"You canker blossom!" 3 Shakespearean Insults

blue moon

moon (def 16).
Origin of blue moon
1815-25 Unabridged
Based on the Random House Dictionary, © Random House, Inc. 2015.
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Examples from the web for blue moon
  • Since these require effort, only once in a blue moon does someone with a bad grade actually do it.
  • On the whole it has worked well for us-though once in a blue moon it has failed us.
  • My husband's online sartorial purchases come once in a blue moon.
  • Movie phenomena are supposed to occur once in a blue moon, or a new one.
  • But momentum for it comes around once in a blue moon, usually when it comes time to cut taxes.
  • It happens once in a blue moon that it gets destroyed.
  • Every once in a while, every blue moon, audiences want to be reminded of why they made someone a star in the first place.
  • The infrequency explains why a blue moon implies a rare event.
  • Every once in a blue moon, the fashion world gets excited about something you can actually wear.
British Dictionary definitions for blue moon

blue moon

the second full moon occurring within a calendar month
(informal) once in a blue moon, very rarely; almost never
Collins English Dictionary - Complete & Unabridged 2012 Digital Edition
© William Collins Sons & Co. Ltd. 1979, 1986 © HarperCollins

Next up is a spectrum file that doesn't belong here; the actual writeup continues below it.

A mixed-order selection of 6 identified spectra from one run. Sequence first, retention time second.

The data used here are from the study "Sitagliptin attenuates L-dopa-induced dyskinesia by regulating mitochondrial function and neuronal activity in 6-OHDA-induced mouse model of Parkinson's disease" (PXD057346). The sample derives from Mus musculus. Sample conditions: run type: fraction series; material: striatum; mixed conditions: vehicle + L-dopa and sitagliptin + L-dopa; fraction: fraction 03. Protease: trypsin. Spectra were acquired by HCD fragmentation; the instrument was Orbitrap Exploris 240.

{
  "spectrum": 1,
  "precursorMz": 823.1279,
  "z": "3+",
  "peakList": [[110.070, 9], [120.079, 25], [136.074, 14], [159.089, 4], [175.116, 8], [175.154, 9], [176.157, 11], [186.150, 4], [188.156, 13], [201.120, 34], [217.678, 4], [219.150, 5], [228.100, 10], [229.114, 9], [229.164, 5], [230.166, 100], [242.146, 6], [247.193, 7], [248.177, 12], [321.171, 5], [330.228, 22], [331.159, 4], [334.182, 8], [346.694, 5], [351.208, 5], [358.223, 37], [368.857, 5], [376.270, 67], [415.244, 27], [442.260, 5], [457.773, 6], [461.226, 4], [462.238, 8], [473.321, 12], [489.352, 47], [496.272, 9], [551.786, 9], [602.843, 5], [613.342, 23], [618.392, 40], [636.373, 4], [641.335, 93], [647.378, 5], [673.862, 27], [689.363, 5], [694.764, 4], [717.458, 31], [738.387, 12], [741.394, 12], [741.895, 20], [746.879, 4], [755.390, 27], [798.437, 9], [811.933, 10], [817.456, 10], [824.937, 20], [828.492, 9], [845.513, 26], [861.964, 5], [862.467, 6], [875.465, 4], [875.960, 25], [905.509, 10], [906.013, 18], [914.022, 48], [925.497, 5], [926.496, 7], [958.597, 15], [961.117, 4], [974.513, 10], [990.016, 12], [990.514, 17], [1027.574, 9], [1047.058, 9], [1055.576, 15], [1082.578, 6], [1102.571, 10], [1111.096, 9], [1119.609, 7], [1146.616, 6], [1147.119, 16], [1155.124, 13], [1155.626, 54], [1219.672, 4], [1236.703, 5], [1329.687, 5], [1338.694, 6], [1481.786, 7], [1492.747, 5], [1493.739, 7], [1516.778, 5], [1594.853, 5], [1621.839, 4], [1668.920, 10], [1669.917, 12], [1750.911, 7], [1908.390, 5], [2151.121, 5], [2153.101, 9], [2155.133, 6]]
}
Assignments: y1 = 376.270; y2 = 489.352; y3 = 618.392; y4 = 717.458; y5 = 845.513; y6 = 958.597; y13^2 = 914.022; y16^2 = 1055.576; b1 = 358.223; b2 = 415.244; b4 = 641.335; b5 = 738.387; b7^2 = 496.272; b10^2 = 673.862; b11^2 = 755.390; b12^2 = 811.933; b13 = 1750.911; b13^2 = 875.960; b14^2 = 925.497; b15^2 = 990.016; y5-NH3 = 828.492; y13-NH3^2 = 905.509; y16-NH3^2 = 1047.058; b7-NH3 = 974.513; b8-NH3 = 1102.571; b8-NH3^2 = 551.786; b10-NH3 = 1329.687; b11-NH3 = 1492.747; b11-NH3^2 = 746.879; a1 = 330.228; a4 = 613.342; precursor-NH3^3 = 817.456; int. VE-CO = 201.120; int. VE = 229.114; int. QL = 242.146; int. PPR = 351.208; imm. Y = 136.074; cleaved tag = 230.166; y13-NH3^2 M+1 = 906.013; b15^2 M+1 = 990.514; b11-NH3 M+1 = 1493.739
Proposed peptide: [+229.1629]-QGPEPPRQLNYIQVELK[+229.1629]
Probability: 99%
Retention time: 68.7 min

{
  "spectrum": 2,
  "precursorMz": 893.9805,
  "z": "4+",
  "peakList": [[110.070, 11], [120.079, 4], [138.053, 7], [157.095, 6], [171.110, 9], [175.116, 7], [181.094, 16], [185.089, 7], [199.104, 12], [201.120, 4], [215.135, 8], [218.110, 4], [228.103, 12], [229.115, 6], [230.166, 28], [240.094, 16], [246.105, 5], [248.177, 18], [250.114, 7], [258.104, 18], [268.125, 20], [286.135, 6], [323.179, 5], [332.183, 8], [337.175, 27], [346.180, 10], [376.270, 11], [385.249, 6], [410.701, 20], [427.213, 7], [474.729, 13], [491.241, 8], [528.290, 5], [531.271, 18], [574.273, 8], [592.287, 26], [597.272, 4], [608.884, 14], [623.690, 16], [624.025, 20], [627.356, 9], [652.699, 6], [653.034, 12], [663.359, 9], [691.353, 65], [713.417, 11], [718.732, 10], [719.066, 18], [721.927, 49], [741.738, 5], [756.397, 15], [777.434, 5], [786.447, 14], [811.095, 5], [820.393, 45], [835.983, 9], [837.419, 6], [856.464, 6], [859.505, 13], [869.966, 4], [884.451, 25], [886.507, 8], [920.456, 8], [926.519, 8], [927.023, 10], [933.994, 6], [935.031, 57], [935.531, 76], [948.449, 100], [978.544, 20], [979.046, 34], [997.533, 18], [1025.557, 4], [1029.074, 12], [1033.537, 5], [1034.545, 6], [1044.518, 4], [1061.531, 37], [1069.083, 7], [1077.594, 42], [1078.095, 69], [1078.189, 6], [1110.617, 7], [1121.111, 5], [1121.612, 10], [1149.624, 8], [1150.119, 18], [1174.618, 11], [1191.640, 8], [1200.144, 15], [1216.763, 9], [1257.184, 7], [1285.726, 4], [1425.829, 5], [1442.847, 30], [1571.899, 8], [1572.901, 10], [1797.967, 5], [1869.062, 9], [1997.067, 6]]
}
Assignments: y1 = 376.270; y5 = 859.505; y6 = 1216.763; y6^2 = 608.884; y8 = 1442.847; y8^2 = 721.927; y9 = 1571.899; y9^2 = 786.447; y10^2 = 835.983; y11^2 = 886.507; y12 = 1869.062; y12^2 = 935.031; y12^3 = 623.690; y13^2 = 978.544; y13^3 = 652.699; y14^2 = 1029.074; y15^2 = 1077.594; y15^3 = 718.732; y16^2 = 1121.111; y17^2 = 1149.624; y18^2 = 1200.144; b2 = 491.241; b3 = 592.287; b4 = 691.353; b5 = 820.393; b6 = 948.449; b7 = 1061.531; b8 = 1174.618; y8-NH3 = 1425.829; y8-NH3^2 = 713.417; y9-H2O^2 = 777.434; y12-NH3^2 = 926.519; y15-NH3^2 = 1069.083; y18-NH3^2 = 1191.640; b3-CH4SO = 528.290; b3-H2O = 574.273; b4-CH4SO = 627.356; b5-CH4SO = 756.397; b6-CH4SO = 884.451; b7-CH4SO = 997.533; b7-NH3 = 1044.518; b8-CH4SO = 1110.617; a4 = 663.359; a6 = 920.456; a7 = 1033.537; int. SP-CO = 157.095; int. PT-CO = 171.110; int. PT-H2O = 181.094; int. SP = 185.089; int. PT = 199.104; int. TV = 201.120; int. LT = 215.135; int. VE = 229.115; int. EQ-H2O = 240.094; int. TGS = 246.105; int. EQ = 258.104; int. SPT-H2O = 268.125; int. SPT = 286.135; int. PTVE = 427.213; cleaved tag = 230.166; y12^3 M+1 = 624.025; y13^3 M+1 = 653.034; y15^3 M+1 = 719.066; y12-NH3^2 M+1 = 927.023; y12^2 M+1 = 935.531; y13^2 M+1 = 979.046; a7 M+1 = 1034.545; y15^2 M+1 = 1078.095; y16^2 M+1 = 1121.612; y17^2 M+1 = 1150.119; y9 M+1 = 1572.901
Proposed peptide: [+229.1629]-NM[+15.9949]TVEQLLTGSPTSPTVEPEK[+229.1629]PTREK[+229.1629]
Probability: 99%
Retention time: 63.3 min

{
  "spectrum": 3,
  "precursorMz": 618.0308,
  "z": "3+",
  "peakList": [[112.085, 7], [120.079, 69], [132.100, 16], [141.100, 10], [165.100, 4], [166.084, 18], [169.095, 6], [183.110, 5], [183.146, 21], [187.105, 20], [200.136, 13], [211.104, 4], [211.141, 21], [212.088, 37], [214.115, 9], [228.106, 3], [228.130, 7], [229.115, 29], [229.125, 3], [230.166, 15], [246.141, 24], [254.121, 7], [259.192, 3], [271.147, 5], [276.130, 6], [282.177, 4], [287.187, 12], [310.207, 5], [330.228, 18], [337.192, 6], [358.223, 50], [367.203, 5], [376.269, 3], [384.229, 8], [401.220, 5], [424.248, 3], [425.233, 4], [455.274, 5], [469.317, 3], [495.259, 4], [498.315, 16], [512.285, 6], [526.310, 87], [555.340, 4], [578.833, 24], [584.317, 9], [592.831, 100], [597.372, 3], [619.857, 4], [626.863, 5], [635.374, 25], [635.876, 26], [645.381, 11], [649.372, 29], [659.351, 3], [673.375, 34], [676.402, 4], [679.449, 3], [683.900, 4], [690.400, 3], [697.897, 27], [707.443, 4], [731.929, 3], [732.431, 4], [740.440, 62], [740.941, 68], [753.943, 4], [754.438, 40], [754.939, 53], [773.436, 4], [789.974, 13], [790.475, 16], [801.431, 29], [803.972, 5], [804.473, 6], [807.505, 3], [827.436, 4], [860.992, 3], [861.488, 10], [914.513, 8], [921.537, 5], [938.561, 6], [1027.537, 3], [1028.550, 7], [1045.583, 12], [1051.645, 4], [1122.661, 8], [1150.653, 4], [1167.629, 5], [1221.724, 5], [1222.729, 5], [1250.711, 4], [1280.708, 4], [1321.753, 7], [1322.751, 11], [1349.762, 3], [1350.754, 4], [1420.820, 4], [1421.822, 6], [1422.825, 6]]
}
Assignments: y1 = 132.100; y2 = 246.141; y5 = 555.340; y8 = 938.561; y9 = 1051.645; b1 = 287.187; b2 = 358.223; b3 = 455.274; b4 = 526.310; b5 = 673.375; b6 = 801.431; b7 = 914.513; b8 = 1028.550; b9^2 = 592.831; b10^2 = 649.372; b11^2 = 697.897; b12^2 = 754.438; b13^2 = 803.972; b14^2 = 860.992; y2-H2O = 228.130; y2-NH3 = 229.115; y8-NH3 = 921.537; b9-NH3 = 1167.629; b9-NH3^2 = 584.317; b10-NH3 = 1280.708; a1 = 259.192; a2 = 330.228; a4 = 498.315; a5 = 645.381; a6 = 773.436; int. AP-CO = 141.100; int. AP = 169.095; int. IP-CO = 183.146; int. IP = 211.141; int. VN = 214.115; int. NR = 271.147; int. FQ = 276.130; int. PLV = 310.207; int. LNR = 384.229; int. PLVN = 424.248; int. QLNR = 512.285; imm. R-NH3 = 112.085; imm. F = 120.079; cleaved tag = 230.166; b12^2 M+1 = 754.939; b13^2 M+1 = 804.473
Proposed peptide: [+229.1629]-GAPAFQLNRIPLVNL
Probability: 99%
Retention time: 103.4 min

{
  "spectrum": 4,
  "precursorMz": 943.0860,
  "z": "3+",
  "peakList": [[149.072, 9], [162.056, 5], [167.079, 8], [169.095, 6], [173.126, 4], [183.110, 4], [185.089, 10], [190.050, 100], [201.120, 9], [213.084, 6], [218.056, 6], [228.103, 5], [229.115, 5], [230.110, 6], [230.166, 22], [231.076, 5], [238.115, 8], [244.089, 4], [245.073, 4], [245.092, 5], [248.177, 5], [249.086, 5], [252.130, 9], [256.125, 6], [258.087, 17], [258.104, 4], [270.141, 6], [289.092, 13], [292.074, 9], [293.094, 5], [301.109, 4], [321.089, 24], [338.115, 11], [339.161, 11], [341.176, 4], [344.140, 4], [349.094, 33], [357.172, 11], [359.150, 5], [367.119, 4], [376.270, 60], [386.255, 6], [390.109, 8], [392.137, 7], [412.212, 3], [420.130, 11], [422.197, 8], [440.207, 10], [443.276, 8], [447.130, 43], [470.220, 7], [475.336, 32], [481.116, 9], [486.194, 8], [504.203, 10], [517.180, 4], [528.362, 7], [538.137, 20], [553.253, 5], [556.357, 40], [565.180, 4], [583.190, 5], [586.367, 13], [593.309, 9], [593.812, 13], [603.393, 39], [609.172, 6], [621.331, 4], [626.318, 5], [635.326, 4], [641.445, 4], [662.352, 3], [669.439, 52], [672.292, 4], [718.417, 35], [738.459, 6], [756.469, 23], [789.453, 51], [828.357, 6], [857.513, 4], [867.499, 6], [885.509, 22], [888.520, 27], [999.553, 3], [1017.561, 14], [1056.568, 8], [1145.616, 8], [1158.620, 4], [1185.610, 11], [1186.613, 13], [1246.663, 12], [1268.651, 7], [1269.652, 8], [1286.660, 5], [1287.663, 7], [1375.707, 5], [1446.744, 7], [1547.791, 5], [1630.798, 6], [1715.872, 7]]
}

Publishers 1998, 2000, 2003, 2005, 2006, 2007, 2009, 2012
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Word Origin and History for blue moon

1821 as a specific term in the sense "very rarely," perhaps suggesting something that, in fact, never happens (cf. at the Greek calends, and the native in the reign of Queen Dick and Saint Geoffrey's Day "Never, there being no saint of that name," reported in Grose (1788)); suggested earliest in this couplet from 1528:

Yf they say the mone is blewe,
We must beleve that it is true.
Though this might refer to calendrical calculations by the Church, so that the general sense of the term and the specific one (commonly misinterpreted as "second full moon in a calendar month," but actually a quarterly calculation) are difficult to disentangle. In either case, the sense of blue is obscure. Literal blue moons do sometimes occur under extreme atmospheric conditions.

Online Etymology Dictionary, © 2010 Douglas Harper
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